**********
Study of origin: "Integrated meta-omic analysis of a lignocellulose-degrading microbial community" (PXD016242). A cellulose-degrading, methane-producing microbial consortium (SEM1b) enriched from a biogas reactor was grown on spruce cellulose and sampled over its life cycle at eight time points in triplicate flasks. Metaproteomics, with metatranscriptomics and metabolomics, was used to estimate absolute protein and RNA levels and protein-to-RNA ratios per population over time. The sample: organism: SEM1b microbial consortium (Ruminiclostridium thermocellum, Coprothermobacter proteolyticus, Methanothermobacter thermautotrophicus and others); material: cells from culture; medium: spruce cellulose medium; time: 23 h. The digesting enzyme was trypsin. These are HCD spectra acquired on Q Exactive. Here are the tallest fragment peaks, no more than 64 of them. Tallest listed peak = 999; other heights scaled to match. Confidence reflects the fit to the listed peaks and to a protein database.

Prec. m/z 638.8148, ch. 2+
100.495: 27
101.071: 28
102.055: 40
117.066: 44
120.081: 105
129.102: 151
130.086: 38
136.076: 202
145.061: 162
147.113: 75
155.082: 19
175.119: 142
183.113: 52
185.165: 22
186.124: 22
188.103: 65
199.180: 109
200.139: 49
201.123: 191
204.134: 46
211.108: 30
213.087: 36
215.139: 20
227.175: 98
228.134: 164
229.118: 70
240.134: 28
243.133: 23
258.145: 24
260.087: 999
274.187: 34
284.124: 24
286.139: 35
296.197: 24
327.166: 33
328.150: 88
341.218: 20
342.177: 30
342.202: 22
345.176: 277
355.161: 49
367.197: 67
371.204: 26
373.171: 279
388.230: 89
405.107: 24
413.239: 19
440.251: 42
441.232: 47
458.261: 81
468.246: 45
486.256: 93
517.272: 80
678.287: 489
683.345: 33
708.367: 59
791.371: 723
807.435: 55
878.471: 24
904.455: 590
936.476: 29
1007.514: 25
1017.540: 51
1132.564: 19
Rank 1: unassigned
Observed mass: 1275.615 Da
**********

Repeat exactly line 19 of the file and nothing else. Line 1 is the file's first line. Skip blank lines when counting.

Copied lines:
199.180: 109